Roadside Fruit and Veg in Hong Kong (December 2018)


On Sunday I posted a slideshow of images taken on walks around my hotel on my first day in Hong Kong. This may have led you to believe that there would be a separate report for every day after that as well. But when not in meetings, I’ve spent most of my time walking around the city and taking photographs rather than posting them to the blog. But as they pile up in my folders I remember that I’m not yet done posting reports on my trip to Scotland in the summer; and so faced with the prospect of reporting on this trip for the next two years, I’m going to try to speed it up a bit. Accordingly, here is a slideshow of pictures of fruit and veg taken at roadside markets and stalls. Hopefully this will mollify the vegetarians among my readers who may have found the meat pictures in the previous Hong Kong post to be a bit much.  Continue reading

Midtown Global Market (Minneapolis)


The Midtown Global Market was the first place I ever ate at in Minnesota. This was a little less than a year before we moved to Minnesota, and just a few months after it opened in May, 2006. I was visiting St. Paul on work and my friend Mike and I drove over to check it out. I got some wonderful octopus tacos from La Sirena Gorda and Mike got tacos from Los Ocampo’s counter, if I remember correctly. It was a vibrant, fun space and it made an impression on me that was quite different from the image of Minnesota I’d put together from my years in the western US. (This impression was bolstered later that weekend at a meal at Saigon in St. Paul.) A few months later we had to decide whether to remain in Colorado or make a jump to Minnesota, and this impression of a culturally diverse Minnesota helped make up our minds—it also probably didn’t hurt that it was very warm in the Twin Cities during my visit in early November, 2006.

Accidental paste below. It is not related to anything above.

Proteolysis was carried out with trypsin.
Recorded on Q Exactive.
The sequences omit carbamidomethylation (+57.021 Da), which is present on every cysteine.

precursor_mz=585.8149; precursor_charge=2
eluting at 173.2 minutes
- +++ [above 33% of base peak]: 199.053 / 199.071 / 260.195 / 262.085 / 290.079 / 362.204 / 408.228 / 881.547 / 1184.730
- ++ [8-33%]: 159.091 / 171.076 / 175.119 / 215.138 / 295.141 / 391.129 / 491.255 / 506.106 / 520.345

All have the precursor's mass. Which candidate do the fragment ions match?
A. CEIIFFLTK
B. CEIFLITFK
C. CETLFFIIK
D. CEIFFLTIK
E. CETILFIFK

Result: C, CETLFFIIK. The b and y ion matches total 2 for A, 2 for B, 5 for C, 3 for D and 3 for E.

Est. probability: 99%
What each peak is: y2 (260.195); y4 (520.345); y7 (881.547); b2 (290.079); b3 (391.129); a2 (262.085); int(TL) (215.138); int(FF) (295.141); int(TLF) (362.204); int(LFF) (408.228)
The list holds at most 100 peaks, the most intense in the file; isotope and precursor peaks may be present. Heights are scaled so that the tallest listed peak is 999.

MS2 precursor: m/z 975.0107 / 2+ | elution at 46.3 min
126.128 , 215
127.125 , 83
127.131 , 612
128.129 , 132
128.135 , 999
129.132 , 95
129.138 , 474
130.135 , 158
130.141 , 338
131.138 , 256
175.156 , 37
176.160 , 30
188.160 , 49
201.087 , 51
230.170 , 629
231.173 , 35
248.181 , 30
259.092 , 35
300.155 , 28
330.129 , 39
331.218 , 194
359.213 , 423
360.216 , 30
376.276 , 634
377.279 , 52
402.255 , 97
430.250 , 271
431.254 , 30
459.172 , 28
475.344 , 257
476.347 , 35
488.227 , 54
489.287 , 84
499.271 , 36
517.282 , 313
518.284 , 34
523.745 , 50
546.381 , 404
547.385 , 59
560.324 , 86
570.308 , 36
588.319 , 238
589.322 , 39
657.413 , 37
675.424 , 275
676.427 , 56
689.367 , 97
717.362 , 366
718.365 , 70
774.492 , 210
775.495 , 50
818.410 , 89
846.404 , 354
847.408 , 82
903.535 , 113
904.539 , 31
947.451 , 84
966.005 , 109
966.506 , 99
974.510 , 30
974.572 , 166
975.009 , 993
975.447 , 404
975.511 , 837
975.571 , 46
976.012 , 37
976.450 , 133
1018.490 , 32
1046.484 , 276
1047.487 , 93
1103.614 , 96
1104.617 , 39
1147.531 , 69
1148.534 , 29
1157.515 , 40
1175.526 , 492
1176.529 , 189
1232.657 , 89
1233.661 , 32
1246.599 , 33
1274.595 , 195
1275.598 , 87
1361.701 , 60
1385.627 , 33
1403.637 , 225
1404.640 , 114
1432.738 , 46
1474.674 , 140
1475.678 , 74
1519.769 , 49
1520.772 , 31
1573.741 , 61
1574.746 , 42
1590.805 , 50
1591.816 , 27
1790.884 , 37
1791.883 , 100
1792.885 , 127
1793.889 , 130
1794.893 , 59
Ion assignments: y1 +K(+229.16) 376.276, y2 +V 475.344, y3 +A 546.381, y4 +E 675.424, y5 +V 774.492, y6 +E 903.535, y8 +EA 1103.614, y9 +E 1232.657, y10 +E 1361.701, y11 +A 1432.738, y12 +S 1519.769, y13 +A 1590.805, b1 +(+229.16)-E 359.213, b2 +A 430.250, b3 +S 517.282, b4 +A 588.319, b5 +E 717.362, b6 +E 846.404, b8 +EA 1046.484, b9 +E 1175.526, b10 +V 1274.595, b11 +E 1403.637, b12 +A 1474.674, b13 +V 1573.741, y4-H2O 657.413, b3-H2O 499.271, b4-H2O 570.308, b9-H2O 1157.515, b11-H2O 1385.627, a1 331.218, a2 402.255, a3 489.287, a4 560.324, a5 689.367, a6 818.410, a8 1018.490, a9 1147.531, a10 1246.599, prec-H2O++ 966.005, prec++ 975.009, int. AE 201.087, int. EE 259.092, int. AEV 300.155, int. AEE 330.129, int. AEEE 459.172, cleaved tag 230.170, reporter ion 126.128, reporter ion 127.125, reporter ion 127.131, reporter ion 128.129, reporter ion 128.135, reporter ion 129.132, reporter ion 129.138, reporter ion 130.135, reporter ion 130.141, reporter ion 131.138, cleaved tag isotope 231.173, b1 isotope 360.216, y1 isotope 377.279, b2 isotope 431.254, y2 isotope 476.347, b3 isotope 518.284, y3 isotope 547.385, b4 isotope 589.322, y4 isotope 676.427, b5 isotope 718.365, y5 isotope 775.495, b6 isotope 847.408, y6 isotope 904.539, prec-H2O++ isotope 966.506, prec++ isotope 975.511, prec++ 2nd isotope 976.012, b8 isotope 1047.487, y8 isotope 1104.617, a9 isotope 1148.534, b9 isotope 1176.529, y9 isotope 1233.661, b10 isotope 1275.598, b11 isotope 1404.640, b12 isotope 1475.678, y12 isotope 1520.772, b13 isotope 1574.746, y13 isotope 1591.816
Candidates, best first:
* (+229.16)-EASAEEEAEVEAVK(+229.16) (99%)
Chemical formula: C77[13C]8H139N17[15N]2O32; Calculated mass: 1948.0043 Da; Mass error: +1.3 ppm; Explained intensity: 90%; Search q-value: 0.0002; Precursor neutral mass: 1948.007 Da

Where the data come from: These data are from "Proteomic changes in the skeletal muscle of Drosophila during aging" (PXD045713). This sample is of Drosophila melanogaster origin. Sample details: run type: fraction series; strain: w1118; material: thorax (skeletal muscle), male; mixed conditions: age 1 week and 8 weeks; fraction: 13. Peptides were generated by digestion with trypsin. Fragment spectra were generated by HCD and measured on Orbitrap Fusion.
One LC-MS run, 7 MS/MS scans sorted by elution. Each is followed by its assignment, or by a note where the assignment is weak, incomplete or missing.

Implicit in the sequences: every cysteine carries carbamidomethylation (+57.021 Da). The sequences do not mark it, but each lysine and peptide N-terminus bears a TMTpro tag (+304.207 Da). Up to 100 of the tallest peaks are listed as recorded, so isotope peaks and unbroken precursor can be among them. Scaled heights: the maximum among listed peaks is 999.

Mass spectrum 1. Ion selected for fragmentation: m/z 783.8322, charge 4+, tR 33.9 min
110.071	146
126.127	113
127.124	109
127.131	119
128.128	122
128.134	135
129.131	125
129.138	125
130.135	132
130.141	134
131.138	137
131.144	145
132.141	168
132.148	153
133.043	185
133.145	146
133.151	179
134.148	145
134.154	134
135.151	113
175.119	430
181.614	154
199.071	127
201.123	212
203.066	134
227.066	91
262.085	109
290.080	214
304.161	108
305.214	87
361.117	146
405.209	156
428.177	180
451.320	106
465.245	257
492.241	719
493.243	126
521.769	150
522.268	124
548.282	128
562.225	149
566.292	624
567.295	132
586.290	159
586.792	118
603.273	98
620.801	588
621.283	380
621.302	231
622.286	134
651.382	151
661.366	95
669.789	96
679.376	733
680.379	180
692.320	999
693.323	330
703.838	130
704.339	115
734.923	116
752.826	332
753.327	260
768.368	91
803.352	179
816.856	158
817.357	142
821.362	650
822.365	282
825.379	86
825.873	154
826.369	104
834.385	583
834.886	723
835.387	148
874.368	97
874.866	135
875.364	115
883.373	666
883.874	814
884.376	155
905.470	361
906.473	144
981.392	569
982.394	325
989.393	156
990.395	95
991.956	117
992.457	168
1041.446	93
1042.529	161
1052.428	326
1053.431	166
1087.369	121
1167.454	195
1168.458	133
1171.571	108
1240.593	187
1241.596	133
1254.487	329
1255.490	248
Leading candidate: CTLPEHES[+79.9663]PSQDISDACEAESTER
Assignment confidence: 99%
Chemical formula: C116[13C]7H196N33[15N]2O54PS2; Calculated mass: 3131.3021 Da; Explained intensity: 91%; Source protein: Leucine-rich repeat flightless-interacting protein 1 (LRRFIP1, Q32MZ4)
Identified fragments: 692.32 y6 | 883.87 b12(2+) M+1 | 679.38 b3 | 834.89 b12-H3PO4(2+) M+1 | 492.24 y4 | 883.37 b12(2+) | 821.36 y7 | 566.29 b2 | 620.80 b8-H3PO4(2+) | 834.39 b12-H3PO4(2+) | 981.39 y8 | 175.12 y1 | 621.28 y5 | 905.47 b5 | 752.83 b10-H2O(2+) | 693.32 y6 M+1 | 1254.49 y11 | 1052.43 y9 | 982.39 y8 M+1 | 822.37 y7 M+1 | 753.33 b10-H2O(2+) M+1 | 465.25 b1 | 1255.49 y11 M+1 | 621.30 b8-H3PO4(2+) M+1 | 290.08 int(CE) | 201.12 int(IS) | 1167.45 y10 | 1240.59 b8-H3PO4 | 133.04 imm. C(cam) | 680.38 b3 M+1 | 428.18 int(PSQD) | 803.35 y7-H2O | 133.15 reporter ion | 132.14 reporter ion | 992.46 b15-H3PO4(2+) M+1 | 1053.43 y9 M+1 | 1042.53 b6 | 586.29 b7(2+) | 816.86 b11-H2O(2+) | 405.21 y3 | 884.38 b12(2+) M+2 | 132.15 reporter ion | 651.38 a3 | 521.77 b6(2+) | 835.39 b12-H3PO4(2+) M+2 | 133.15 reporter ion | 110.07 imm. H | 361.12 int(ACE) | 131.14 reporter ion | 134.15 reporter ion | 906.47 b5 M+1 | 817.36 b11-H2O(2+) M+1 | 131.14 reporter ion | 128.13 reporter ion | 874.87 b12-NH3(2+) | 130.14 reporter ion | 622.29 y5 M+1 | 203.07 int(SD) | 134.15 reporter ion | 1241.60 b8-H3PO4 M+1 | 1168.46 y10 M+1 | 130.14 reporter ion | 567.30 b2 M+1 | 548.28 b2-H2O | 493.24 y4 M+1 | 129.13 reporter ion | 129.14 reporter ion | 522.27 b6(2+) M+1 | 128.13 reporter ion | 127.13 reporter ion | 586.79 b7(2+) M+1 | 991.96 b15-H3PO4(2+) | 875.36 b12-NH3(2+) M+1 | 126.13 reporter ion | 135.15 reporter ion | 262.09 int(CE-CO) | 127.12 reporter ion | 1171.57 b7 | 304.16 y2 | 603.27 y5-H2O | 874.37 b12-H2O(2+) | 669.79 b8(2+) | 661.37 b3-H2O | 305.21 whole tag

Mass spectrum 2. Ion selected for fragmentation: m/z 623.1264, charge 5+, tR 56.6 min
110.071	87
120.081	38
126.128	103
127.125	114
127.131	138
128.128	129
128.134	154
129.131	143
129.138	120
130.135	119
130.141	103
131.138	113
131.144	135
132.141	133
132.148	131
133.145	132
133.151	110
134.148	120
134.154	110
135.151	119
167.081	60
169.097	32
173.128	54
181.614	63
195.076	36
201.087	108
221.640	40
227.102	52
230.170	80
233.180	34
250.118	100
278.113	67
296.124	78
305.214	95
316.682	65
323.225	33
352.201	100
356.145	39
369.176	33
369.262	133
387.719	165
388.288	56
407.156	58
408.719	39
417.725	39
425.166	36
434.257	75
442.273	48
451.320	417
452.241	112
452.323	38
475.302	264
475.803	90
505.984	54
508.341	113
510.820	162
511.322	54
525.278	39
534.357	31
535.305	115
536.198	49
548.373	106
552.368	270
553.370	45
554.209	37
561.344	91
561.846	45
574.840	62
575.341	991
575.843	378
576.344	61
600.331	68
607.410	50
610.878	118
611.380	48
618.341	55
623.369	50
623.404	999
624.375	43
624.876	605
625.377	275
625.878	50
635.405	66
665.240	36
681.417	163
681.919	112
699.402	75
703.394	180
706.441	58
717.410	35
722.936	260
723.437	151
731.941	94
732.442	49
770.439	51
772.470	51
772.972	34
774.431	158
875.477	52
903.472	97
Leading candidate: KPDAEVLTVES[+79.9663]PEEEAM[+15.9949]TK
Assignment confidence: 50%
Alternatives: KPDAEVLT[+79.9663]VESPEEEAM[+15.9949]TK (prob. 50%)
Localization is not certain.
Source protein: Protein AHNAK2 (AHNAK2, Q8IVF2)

Well, November isn’t always warm here, and La Sirena Gorda, alas, is long gone—as are some of our other early favourites there—but the Midtown Market is still going strong, with new food outlets and merchants who are excellent in their own right; indeed, it seems very entrenched now in the local scene. Here is a quick look at it for the benefit of those who have somehow never been, or have not been in a while. Continue reading

Hong Kong, Day 1 (December 2018)


After an exhausting day of travel that included flight delays and damaged baggage before I even got on my 15 hour flight from LAX, I finally arrived at Hong Kong on Saturday morning, feeling a bit like damaged goods myself. And extra surly as—unlike in 2016—I’m here by myself this time; and unlike some people, I do not like traveling alone.

I was greeted by a massive, snaking line at immigration but it moved surprisingly quickly. Emerging with my suitcase (thankfully not beat up further), I made a beeline for Crystal Jade and applied some excellent dumplings to my exhaustion. Then aboard the Airport Express train to Hong Kong Station and a quick cab ride to my friend’s home up in the Mid-Levels, to wait out the time till my check-in at the hotel. Drank some masala chai, called my hotel—who were kind enough to give me an early check-in—and cabbed down to Central, to Wellington St. It was lunch time and so setting my bags down, I ventured forth.  Continue reading